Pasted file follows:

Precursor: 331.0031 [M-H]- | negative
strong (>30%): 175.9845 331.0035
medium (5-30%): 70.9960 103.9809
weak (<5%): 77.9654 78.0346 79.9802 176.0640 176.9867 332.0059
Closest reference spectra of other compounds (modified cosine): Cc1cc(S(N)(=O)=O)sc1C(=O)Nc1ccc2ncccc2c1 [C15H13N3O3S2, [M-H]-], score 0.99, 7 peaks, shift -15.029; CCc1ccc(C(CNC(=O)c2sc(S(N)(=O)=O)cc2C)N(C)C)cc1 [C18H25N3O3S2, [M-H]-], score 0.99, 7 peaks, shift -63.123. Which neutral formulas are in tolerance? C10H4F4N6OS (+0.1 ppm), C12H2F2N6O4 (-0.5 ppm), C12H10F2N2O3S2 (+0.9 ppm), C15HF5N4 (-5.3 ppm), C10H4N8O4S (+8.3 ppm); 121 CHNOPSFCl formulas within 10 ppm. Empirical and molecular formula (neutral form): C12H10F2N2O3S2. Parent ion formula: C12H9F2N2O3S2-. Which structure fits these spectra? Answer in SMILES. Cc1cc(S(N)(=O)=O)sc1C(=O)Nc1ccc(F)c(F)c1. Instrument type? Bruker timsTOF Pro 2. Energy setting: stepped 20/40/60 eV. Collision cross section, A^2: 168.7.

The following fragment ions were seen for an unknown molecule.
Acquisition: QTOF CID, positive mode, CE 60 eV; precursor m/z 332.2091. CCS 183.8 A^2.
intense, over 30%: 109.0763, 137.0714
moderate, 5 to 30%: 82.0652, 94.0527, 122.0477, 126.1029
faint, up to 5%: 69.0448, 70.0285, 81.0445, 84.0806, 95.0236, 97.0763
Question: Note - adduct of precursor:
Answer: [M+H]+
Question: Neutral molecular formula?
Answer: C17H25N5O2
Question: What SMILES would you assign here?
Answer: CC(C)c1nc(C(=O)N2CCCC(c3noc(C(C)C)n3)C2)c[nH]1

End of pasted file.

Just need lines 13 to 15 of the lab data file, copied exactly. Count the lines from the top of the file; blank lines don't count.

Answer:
Question: Neutral molecular formula?
Answer: C17H25N5O2
Question: What SMILES would you assign here?